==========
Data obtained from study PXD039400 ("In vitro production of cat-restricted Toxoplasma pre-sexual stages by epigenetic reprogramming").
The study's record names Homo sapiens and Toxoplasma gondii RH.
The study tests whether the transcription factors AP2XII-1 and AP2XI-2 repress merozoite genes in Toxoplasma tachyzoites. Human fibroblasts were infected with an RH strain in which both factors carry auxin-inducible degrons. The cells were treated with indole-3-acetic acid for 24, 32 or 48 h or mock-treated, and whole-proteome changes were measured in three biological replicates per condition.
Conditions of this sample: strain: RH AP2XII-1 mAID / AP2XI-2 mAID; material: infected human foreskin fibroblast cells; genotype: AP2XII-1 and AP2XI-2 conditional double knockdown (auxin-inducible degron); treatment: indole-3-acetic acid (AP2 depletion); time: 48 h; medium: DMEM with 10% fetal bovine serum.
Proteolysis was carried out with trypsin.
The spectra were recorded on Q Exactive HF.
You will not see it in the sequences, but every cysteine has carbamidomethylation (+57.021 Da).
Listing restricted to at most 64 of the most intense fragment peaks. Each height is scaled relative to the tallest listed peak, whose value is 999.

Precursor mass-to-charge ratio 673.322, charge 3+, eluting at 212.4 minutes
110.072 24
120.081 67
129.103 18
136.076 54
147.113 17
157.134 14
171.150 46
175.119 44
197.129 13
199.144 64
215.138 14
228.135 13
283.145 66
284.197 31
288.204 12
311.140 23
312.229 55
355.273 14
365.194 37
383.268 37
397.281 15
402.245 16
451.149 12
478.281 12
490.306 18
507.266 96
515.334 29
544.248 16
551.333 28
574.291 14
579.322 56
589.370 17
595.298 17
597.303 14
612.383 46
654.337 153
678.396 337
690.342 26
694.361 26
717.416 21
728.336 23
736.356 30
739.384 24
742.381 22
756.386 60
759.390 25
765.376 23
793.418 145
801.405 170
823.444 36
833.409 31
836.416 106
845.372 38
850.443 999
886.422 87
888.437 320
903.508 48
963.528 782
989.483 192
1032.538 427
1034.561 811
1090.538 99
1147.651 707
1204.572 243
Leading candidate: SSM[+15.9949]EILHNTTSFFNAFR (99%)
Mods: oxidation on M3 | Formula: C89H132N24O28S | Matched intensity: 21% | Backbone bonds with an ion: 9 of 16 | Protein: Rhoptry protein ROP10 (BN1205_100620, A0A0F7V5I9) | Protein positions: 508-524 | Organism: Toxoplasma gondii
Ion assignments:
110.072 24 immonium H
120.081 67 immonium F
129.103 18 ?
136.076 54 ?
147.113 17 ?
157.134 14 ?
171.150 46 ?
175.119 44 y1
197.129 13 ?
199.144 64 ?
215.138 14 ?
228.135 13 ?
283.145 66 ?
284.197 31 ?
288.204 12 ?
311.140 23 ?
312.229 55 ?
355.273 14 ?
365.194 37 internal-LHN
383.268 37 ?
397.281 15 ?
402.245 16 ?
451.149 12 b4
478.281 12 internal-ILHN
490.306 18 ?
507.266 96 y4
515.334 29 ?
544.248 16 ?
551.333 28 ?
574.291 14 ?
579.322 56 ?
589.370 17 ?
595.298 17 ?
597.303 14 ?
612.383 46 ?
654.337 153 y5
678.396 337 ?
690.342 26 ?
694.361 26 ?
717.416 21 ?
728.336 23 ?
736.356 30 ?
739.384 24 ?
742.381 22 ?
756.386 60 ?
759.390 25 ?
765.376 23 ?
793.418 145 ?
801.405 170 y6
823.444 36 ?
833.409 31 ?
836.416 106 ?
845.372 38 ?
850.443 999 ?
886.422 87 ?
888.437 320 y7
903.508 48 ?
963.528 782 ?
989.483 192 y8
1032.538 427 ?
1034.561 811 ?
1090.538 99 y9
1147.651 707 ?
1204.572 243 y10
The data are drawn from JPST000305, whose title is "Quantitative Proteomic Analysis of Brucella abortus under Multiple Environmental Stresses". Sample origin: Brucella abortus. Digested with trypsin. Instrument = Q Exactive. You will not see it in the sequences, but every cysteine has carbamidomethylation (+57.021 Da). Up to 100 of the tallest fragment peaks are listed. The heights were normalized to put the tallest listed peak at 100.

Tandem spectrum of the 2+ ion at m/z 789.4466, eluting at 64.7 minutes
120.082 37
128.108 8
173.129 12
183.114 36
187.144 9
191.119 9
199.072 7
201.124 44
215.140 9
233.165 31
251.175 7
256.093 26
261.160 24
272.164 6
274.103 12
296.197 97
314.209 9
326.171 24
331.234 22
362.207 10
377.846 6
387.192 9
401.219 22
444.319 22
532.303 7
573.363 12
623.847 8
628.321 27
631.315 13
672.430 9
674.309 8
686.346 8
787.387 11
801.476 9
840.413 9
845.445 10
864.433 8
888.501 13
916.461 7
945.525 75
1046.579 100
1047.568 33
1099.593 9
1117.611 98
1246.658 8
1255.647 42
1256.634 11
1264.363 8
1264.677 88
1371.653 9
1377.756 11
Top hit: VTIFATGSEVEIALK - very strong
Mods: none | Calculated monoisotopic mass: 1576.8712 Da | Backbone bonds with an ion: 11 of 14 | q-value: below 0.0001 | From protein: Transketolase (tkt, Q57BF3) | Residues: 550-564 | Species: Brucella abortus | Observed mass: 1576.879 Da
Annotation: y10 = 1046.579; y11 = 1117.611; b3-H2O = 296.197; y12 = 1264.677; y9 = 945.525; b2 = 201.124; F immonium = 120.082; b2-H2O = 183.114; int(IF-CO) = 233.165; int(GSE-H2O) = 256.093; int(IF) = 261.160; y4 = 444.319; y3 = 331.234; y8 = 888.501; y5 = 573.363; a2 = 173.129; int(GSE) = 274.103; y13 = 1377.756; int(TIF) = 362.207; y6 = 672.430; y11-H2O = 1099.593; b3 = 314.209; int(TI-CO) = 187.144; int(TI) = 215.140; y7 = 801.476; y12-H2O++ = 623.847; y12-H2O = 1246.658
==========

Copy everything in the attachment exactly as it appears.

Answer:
Data obtained from study PXD039400 ("In vitro production of cat-restricted Toxoplasma pre-sexual stages by epigenetic reprogramming").
The study's record names Homo sapiens and Toxoplasma gondii RH.
The study tests whether the transcription factors AP2XII-1 and AP2XI-2 repress merozoite genes in Toxoplasma tachyzoites. Human fibroblasts were infected with an RH strain in which both factors carry auxin-inducible degrons. The cells were treated with indole-3-acetic acid for 24, 32 or 48 h or mock-treated, and whole-proteome changes were measured in three biological replicates per condition.
Conditions of this sample: strain: RH AP2XII-1 mAID / AP2XI-2 mAID; material: infected human foreskin fibroblast cells; genotype: AP2XII-1 and AP2XI-2 conditional double knockdown (auxin-inducible degron); treatment: indole-3-acetic acid (AP2 depletion); time: 48 h; medium: DMEM with 10% fetal bovine serum.
Proteolysis was carried out with trypsin.
The spectra were recorded on Q Exactive HF.
You will not see it in the sequences, but every cysteine has carbamidomethylation (+57.021 Da).
Listing restricted to at most 64 of the most intense fragment peaks. Each height is scaled relative to the tallest listed peak, whose value is 999.

Precursor mass-to-charge ratio 673.322, charge 3+, eluting at 212.4 minutes
110.072 24
120.081 67
129.103 18
136.076 54
147.113 17
157.134 14
171.150 46
175.119 44
197.129 13
199.144 64
215.138 14
228.135 13
283.145 66
284.197 31
288.204 12
311.140 23
312.229 55
355.273 14
365.194 37
383.268 37
397.281 15
402.245 16
451.149 12
478.281 12
490.306 18
507.266 96
515.334 29
544.248 16
551.333 28
574.291 14
579.322 56
589.370 17
595.298 17
597.303 14
612.383 46
654.337 153
678.396 337
690.342 26
694.361 26
717.416 21
728.336 23
736.356 30
739.384 24
742.381 22
756.386 60
759.390 25
765.376 23
793.418 145
801.405 170
823.444 36
833.409 31
836.416 106
845.372 38
850.443 999
886.422 87
888.437 320
903.508 48
963.528 782
989.483 192
1032.538 427
1034.561 811
1090.538 99
1147.651 707
1204.572 243
Leading candidate: SSM[+15.9949]EILHNTTSFFNAFR (99%)
Mods: oxidation on M3 | Formula: C89H132N24O28S | Matched intensity: 21% | Backbone bonds with an ion: 9 of 16 | Protein: Rhoptry protein ROP10 (BN1205_100620, A0A0F7V5I9) | Protein positions: 508-524 | Organism: Toxoplasma gondii
Ion assignments:
110.072 24 immonium H
120.081 67 immonium F
129.103 18 ?
136.076 54 ?
147.113 17 ?
157.134 14 ?
171.150 46 ?
175.119 44 y1
197.129 13 ?
199.144 64 ?
215.138 14 ?
228.135 13 ?
283.145 66 ?
284.197 31 ?
288.204 12 ?
311.140 23 ?
312.229 55 ?
355.273 14 ?
365.194 37 internal-LHN
383.268 37 ?
397.281 15 ?
402.245 16 ?
451.149 12 b4
478.281 12 internal-ILHN
490.306 18 ?
507.266 96 y4
515.334 29 ?
544.248 16 ?
551.333 28 ?
574.291 14 ?
579.322 56 ?
589.370 17 ?
595.298 17 ?
597.303 14 ?
612.383 46 ?
654.337 153 y5
678.396 337 ?
690.342 26 ?
694.361 26 ?
717.416 21 ?
728.336 23 ?
736.356 30 ?
739.384 24 ?
742.381 22 ?
756.386 60 ?
759.390 25 ?
765.376 23 ?
793.418 145 ?
801.405 170 y6
823.444 36 ?
833.409 31 ?
836.416 106 ?
845.372 38 ?
850.443 999 ?
886.422 87 ?
888.437 320 y7
903.508 48 ?
963.528 782 ?
989.483 192 y8
1032.538 427 ?
1034.561 811 ?
1090.538 99 y9
1147.651 707 ?
1204.572 243 y10
The data are drawn from JPST000305, whose title is "Quantitative Proteomic Analysis of Brucella abortus under Multiple Environmental Stresses". Sample origin: Brucella abortus. Digested with trypsin. Instrument = Q Exactive. You will not see it in the sequences, but every cysteine has carbamidomethylation (+57.021 Da). Up to 100 of the tallest fragment peaks are listed. The heights were normalized to put the tallest listed peak at 100.

Tandem spectrum of the 2+ ion at m/z 789.4466, eluting at 64.7 minutes
120.082 37
128.108 8
173.129 12
183.114 36
187.144 9
191.119 9
199.072 7
201.124 44
215.140 9
233.165 31
251.175 7
256.093 26
261.160 24
272.164 6
274.103 12
296.197 97
314.209 9
326.171 24
331.234 22
362.207 10
377.846 6
387.192 9
401.219 22
444.319 22
532.303 7
573.363 12
623.847 8
628.321 27
631.315 13
672.430 9
674.309 8
686.346 8
787.387 11
801.476 9
840.413 9
845.445 10
864.433 8
888.501 13
916.461 7
945.525 75
1046.579 100
1047.568 33
1099.593 9
1117.611 98
1246.658 8
1255.647 42
1256.634 11
1264.363 8
1264.677 88
1371.653 9
1377.756 11
Top hit: VTIFATGSEVEIALK - very strong
Mods: none | Calculated monoisotopic mass: 1576.8712 Da | Backbone bonds with an ion: 11 of 14 | q-value: below 0.0001 | From protein: Transketolase (tkt, Q57BF3) | Residues: 550-564 | Species: Brucella abortus | Observed mass: 1576.879 Da
Annotation: y10 = 1046.579; y11 = 1117.611; b3-H2O = 296.197; y12 = 1264.677; y9 = 945.525; b2 = 201.124; F immonium = 120.082; b2-H2O = 183.114; int(IF-CO) = 233.165; int(GSE-H2O) = 256.093; int(IF) = 261.160; y4 = 444.319; y3 = 331.234; y8 = 888.501; y5 = 573.363; a2 = 173.129; int(GSE) = 274.103; y13 = 1377.756; int(TIF) = 362.207; y6 = 672.430; y11-H2O = 1099.593; b3 = 314.209; int(TI-CO) = 187.144; int(TI) = 215.140; y7 = 801.476; y12-H2O++ = 623.847; y12-H2O = 1246.658